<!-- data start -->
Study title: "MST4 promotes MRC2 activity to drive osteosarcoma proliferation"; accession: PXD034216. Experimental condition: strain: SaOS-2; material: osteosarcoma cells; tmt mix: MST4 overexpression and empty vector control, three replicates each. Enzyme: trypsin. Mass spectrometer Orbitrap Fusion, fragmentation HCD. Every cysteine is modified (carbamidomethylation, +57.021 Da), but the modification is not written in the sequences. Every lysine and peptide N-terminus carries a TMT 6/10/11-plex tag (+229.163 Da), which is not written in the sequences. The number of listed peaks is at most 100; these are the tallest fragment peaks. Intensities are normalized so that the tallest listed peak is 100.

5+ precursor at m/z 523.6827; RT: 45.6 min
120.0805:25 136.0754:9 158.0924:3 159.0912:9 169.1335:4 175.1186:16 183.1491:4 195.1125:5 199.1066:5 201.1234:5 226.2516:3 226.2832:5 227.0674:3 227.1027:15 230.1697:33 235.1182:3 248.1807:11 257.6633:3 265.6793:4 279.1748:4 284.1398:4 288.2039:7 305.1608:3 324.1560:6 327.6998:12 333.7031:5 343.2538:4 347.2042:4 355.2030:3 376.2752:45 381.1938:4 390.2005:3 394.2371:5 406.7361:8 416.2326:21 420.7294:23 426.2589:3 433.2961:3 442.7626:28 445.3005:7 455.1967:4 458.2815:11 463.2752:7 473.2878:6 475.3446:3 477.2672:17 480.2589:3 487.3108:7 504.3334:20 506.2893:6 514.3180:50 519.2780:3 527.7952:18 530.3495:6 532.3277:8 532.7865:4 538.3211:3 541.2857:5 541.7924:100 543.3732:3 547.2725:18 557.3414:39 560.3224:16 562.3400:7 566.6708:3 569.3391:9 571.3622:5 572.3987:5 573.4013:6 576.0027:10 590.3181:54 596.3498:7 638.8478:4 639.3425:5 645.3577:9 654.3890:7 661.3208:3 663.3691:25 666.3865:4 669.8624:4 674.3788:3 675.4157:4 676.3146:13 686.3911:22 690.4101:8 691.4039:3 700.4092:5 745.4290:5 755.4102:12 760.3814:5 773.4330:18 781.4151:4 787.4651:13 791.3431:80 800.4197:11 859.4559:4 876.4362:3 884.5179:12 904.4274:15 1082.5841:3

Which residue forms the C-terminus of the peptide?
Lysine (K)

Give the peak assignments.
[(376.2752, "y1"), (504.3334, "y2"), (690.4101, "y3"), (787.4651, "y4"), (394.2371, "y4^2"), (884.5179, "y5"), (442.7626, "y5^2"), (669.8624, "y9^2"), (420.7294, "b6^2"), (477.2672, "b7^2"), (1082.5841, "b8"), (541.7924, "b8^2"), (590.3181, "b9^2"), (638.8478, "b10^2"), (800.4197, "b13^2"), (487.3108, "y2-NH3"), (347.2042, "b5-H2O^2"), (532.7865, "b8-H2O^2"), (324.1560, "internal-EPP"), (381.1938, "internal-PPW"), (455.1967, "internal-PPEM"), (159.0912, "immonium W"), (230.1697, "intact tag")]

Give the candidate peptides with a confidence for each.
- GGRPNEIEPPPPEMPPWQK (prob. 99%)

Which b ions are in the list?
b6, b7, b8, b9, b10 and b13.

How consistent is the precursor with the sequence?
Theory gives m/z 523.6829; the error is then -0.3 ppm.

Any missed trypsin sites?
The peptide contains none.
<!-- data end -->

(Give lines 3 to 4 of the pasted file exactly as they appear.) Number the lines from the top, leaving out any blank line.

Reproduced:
120.0805:25 136.0754:9 158.0924:3 159.0912:9 169.1335:4 175.1186:16 183.1491:4 195.1125:5 199.1066:5 201.1234:5 226.2516:3 226.2832:5 227.0674:3 227.1027:15 230.1697:33 235.1182:3 248.1807:11 257.6633:3 265.6793:4 279.1748:4 284.1398:4 288.2039:7 305.1608:3 324.1560:6 327.6998:12 333.7031:5 343.2538:4 347.2042:4 355.2030:3 376.2752:45 381.1938:4 390.2005:3 394.2371:5 406.7361:8 416.2326:21 420.7294:23 426.2589:3 433.2961:3 442.7626:28 445.3005:7 455.1967:4 458.2815:11 463.2752:7 473.2878:6 475.3446:3 477.2672:17 480.2589:3 487.3108:7 504.3334:20 506.2893:6 514.3180:50 519.2780:3 527.7952:18 530.3495:6 532.3277:8 532.7865:4 538.3211:3 541.2857:5 541.7924:100 543.3732:3 547.2725:18 557.3414:39 560.3224:16 562.3400:7 566.6708:3 569.3391:9 571.3622:5 572.3987:5 573.4013:6 576.0027:10 590.3181:54 596.3498:7 638.8478:4 639.3425:5 645.3577:9 654.3890:7 661.3208:3 663.3691:25 666.3865:4 669.8624:4 674.3788:3 675.4157:4 676.3146:13 686.3911:22 690.4101:8 691.4039:3 700.4092:5 745.4290:5 755.4102:12 760.3814:5 773.4330:18 781.4151:4 787.4651:13 791.3431:80 800.4197:11 859.4559:4 876.4362:3 884.5179:12 904.4274:15 1082.5841:3

Which residue forms the C-terminus of the peptide?